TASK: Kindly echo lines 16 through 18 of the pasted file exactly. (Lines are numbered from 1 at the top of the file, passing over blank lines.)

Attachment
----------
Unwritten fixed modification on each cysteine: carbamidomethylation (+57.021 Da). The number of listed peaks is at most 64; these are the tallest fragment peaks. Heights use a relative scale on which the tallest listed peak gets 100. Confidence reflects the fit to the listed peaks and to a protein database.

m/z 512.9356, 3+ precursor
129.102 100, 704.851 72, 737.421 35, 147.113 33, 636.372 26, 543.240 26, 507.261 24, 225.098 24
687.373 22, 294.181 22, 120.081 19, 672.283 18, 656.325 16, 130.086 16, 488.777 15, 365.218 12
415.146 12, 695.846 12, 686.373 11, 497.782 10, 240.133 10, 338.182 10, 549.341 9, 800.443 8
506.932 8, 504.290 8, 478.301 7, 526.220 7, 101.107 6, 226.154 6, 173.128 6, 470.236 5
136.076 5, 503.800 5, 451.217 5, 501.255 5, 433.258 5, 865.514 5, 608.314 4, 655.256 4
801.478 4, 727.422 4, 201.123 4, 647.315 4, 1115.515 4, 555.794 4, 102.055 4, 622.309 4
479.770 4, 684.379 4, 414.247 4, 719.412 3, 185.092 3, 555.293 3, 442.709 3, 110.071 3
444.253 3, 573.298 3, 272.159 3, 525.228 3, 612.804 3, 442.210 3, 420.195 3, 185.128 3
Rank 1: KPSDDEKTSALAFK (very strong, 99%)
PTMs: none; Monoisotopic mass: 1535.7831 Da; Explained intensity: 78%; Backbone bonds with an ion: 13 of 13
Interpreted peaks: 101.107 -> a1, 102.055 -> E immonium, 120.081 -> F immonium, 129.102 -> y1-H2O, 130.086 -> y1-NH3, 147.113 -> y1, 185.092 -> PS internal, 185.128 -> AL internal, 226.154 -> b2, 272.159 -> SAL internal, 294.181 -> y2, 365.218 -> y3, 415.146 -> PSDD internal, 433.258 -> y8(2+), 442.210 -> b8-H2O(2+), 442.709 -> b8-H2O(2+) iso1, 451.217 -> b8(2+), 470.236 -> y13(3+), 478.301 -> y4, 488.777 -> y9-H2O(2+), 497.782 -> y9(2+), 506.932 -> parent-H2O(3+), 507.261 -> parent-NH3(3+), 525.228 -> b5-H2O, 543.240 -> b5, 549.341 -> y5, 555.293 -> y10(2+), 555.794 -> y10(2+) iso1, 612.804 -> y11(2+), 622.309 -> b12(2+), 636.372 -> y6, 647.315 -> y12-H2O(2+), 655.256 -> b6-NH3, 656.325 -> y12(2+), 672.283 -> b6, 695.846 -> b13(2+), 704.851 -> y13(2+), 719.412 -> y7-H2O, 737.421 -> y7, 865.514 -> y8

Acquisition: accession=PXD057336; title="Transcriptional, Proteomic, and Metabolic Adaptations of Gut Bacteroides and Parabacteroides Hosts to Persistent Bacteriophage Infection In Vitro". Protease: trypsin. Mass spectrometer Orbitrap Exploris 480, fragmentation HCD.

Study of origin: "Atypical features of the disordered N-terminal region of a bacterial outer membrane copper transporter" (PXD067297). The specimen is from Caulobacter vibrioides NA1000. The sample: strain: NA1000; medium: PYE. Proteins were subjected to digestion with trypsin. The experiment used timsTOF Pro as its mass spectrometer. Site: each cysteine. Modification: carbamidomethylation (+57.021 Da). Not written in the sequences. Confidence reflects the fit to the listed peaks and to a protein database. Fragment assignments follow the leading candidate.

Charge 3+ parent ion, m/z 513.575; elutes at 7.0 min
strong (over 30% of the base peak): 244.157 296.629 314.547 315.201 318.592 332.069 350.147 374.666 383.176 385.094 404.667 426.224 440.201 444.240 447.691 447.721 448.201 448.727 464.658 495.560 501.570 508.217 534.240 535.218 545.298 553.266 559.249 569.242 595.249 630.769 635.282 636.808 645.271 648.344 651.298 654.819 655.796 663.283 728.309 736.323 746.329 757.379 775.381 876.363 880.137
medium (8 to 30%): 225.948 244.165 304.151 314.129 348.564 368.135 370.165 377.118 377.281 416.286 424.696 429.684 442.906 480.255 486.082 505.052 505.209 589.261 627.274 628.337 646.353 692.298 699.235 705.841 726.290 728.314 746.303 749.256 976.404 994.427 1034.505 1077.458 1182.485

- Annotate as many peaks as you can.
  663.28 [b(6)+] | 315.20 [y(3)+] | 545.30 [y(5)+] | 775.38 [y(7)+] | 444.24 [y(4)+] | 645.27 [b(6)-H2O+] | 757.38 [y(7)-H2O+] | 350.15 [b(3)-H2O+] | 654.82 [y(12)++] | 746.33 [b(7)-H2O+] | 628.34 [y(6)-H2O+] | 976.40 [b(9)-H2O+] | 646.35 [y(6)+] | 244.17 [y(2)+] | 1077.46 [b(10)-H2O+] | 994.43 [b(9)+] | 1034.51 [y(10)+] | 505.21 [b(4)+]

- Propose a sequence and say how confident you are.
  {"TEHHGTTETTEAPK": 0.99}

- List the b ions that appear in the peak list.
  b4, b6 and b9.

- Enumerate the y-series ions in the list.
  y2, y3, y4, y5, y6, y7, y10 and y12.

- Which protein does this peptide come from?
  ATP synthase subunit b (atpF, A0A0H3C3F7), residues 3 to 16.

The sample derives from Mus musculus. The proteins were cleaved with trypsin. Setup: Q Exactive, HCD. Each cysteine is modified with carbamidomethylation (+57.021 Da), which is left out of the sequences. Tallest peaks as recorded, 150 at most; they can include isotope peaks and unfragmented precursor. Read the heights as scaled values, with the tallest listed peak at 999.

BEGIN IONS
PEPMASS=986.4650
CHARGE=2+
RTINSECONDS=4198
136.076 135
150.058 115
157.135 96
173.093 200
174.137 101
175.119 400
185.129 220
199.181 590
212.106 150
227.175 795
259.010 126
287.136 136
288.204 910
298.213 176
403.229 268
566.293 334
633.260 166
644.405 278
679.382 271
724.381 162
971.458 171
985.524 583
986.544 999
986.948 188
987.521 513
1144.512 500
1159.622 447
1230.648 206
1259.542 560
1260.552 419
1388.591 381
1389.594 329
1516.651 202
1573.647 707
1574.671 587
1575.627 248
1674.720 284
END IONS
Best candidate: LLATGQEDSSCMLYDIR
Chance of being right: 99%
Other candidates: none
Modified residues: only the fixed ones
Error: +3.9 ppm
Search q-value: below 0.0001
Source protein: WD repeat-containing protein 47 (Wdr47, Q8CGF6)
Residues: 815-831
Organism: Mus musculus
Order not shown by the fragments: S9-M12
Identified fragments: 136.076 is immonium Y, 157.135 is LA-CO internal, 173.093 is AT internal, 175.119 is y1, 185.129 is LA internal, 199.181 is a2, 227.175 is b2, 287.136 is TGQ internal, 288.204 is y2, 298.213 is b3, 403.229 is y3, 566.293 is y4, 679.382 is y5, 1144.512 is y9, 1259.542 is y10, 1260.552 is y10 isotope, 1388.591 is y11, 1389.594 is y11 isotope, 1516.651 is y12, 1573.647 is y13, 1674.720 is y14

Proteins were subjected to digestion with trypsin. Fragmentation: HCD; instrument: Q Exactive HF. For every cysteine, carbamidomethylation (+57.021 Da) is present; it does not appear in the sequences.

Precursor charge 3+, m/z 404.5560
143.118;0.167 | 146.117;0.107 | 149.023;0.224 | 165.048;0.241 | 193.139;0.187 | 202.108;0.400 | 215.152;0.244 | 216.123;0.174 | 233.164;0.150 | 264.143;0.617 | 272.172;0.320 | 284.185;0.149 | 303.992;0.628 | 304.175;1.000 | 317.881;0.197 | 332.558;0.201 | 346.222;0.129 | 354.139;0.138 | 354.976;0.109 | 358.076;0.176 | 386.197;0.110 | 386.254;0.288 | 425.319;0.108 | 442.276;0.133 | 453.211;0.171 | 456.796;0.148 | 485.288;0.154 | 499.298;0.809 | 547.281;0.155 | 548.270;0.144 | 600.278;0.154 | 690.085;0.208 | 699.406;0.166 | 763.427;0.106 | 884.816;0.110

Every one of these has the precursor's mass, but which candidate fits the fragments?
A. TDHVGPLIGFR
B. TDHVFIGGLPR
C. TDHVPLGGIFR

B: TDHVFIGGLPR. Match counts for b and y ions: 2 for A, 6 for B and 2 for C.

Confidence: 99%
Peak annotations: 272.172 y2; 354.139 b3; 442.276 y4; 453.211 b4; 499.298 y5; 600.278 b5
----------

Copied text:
Charge 3+ parent ion, m/z 513.575; elutes at 7.0 min
strong (over 30% of the base peak): 244.157 296.629 314.547 315.201 318.592 332.069 350.147 374.666 383.176 385.094 404.667 426.224 440.201 444.240 447.691 447.721 448.201 448.727 464.658 495.560 501.570 508.217 534.240 535.218 545.298 553.266 559.249 569.242 595.249 630.769 635.282 636.808 645.271 648.344 651.298 654.819 655.796 663.283 728.309 736.323 746.329 757.379 775.381 876.363 880.137
medium (8 to 30%): 225.948 244.165 304.151 314.129 348.564 368.135 370.165 377.118 377.281 416.286 424.696 429.684 442.906 480.255 486.082 505.052 505.209 589.261 627.274 628.337 646.353 692.298 699.235 705.841 726.290 728.314 746.303 749.256 976.404 994.427 1034.505 1077.458 1182.485